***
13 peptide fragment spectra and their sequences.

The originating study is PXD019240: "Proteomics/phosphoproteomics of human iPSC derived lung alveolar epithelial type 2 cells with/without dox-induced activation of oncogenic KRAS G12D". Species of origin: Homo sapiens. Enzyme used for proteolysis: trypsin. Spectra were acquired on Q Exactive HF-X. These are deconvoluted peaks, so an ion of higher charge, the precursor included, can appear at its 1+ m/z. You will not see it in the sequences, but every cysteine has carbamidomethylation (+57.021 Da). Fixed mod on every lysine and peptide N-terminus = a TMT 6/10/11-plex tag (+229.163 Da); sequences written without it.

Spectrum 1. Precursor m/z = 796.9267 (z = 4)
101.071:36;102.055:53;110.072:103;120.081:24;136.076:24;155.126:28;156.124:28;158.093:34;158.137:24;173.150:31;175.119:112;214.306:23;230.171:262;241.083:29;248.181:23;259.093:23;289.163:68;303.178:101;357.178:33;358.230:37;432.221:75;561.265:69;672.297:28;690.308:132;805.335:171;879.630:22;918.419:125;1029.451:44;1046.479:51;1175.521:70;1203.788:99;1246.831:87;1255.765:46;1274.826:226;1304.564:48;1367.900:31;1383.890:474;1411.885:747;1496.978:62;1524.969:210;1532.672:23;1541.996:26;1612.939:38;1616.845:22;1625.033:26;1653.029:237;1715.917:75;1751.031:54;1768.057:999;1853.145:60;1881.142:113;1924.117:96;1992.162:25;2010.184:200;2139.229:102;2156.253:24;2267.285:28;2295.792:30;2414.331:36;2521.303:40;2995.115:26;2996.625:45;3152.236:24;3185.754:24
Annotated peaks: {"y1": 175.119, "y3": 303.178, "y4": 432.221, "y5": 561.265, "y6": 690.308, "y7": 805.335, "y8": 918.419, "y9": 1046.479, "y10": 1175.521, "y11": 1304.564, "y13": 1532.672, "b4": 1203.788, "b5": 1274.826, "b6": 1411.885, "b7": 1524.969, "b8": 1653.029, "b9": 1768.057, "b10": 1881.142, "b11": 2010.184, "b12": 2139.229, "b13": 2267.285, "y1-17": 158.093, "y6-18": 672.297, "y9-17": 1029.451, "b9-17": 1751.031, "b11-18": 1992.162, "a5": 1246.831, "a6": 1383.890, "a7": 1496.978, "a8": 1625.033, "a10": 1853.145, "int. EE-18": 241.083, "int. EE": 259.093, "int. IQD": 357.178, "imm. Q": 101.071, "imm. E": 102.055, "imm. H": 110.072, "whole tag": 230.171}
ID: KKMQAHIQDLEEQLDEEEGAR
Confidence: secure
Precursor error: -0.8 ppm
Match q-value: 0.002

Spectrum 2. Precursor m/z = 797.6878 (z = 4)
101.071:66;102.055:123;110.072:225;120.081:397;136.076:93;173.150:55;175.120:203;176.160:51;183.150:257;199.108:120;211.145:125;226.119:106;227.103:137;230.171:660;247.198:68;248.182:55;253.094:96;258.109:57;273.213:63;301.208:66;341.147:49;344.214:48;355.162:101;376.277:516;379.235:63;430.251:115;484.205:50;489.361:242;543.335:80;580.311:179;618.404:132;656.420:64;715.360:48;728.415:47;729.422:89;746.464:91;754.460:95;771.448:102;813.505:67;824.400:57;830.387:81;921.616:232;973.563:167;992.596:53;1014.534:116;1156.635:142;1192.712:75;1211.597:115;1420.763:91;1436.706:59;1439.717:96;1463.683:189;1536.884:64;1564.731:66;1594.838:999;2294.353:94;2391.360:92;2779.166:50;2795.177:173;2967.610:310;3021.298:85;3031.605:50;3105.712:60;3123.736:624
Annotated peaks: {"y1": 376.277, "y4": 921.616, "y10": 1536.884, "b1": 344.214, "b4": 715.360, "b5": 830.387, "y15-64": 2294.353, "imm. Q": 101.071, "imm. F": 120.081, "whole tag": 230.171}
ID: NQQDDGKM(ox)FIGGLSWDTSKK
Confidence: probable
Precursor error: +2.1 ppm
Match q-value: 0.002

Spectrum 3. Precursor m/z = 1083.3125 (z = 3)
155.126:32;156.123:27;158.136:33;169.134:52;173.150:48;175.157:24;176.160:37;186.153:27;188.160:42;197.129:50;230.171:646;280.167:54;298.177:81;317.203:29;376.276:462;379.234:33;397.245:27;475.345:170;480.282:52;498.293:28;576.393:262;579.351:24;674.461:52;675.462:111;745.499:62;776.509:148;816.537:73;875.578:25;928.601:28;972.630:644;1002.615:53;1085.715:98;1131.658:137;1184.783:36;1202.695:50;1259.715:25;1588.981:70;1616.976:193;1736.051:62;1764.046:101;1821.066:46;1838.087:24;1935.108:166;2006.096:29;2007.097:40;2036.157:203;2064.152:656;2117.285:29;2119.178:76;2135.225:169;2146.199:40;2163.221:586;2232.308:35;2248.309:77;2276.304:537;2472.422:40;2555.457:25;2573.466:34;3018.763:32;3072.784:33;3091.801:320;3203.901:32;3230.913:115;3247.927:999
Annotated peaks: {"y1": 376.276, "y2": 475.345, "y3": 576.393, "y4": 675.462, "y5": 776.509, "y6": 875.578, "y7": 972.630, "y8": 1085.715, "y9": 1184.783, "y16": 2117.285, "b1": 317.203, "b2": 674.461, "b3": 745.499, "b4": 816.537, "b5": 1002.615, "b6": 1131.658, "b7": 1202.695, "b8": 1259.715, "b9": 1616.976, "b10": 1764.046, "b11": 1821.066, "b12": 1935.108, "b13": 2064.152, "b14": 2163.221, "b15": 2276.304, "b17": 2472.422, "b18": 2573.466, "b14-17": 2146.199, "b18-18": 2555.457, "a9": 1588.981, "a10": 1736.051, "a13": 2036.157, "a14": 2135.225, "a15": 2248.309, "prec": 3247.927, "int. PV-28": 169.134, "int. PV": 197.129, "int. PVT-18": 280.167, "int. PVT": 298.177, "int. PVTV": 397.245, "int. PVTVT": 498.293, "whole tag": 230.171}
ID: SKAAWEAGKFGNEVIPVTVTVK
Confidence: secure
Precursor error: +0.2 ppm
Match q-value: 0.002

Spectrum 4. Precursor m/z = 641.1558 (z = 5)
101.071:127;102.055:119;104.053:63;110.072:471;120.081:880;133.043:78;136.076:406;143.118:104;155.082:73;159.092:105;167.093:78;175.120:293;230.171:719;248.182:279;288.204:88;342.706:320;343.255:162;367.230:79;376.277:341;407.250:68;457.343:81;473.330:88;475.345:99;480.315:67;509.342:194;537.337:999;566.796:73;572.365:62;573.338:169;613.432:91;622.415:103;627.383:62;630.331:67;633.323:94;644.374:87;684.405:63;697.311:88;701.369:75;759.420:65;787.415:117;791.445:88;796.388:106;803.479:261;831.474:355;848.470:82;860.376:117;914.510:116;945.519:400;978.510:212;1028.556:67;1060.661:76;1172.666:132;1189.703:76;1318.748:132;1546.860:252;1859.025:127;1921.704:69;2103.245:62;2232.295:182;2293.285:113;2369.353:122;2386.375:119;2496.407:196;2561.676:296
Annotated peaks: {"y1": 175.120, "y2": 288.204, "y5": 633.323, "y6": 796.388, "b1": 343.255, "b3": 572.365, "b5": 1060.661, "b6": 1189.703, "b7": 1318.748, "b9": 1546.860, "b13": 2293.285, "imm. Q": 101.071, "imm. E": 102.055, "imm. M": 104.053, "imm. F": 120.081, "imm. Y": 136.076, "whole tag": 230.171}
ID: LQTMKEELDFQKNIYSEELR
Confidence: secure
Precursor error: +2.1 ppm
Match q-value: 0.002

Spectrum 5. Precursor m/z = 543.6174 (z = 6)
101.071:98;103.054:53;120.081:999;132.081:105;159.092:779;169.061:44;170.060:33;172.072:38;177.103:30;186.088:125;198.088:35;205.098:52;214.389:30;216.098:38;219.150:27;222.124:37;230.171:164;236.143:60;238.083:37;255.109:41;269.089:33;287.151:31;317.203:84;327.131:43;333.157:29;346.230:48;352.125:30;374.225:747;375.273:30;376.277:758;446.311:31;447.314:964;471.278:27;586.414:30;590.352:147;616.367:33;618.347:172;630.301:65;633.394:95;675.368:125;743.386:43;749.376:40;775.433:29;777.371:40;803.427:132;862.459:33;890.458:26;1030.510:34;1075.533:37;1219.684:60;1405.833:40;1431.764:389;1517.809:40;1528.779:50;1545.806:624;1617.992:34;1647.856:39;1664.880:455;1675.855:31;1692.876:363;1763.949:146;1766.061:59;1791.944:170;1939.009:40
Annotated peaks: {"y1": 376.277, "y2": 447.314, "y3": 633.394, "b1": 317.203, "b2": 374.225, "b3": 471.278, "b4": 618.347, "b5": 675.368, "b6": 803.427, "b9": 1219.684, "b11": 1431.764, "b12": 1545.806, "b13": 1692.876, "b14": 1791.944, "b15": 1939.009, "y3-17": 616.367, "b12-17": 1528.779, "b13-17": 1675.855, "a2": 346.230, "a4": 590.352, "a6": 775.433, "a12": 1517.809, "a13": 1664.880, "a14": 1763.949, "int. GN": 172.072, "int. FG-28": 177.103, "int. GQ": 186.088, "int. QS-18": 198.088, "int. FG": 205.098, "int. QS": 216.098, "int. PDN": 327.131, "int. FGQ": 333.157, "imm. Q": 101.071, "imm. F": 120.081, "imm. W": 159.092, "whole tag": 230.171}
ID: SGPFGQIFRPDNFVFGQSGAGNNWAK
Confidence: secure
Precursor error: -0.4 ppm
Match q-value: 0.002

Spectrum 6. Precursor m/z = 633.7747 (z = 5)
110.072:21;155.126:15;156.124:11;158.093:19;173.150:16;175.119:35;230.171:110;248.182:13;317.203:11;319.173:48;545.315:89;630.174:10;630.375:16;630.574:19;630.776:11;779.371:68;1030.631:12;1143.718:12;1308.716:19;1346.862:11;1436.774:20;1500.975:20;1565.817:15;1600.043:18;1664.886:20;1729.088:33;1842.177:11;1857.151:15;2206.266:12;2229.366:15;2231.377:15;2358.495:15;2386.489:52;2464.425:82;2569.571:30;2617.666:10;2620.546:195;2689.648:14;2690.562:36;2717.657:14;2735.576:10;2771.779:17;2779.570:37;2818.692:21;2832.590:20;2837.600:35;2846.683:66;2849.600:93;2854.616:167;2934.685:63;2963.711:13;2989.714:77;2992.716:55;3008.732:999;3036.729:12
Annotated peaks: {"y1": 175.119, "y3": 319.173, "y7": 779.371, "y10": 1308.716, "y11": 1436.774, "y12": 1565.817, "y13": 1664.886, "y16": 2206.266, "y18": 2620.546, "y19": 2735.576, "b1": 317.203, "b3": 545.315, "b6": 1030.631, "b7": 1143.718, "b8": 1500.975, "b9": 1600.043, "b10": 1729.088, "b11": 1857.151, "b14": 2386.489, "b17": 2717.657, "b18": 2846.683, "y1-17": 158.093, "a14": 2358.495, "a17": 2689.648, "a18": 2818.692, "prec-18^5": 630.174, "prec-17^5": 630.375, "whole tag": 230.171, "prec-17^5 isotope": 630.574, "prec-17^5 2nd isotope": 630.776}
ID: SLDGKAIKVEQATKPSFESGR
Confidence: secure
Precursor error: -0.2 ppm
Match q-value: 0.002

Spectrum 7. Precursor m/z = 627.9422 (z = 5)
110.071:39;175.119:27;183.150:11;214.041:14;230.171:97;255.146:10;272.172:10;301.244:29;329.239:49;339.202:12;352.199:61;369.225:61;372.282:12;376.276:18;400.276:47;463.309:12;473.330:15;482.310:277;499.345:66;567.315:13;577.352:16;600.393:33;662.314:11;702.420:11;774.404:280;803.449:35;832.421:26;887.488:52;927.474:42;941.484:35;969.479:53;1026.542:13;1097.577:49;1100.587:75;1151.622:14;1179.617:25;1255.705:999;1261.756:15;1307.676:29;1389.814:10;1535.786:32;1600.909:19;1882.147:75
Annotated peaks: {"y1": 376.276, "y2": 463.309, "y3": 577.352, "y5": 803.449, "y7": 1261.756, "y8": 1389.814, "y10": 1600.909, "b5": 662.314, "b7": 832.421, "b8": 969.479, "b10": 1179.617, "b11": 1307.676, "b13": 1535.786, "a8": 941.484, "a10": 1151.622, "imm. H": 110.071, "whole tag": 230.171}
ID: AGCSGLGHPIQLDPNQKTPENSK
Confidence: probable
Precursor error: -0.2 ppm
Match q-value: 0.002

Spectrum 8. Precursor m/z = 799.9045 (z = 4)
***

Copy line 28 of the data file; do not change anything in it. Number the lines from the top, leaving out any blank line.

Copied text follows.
Confidence: secure